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Tuesday, December 21, 2010

Paracord Survival Belt- Type 1

Weave Design Using Snap Style Buckle
Best Style Buckle to Use
Molle Style Snap Buckles
Materials Needed:

Paracord  50 ft
Buckle
Lighter
Knife or Scissors
(4) Finishing nails 3" long
(1) Nail 4" or similar to hold paracord loops on opposite end of jig
Leatherman or Pliers
Hammer
Fork
(1) 1x4x50" board used as Jig
Patience

Steps:

1. Set up the jig. Watch the video for a visual on how the jig is set up. Basically, two nails hold the buckle (laid flat) at one end and two nails hold the one nail for the paracord at the other end. When hammering in the nails, don't put them in too deep. The reason for this is because as you weave the cordage through the 6 lines of paracord, the belt will tighten up making it hard to weave the cordage in and out of each string. You will have to remove two nails to shorten the belt. This is not problem if you are using the molle style buckles, because you are going to make an add on for the other end of the buckle snap. This will allow you to shorten or lengthen the belt later. If you are using the two pronged metal buckle you will need to do this:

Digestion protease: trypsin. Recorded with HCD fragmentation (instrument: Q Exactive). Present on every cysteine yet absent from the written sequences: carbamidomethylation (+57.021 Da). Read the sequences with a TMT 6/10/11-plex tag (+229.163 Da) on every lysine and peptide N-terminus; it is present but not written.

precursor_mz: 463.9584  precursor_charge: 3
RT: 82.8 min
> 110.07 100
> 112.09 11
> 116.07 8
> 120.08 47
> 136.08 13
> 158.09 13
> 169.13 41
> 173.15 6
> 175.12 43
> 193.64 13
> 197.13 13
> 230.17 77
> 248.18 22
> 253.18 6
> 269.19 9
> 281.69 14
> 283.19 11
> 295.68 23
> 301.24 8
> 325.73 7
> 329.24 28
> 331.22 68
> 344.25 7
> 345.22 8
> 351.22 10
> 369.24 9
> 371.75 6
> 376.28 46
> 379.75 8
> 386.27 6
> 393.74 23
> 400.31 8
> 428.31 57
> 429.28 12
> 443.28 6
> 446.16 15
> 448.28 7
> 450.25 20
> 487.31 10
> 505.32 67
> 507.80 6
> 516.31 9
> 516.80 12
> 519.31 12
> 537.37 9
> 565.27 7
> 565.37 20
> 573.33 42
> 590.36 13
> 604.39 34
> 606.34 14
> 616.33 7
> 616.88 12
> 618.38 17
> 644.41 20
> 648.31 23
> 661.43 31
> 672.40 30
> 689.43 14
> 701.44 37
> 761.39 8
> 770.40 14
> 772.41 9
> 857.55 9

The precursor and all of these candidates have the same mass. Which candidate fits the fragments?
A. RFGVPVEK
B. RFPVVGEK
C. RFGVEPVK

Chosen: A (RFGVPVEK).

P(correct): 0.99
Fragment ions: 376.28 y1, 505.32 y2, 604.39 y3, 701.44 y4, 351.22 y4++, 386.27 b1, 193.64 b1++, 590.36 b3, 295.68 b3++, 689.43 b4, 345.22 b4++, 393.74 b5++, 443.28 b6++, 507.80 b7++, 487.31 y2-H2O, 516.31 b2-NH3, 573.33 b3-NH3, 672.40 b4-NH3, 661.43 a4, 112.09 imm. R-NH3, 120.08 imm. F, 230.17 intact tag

The belt length will be the diameter around your waist plus one inch. Then you will need to add an additional 4-4 1/2", which is normally how much the belt length will shrink after you have weaved the paracord to the end.

2.  Add the paracord to the buckle and nails making three passes from buckle to nail. This will give you a total of 6 lines. I normally start with 30 feet of paracord. This is easier to work with. You can slice onto the end of the paracord by heating both ends and melting them together.

3. Starting at the buckle receiver end (the female part of the molle type buckle), begin weaving the end of the paracord over the top of one line and under the second line in a basket weave fashion. Watch the video on how the additional length is attached. Use the fork to push each row of weave together to make it compact.

Once the belt is completed, you will be wearing approximately 25-50 feet of emergency cordage, depending on the size of your waist.  You can also use this same technique to make rifle slings, straps for backpacks, etc. 

Stay Prepared! Stay Alive!

Charlie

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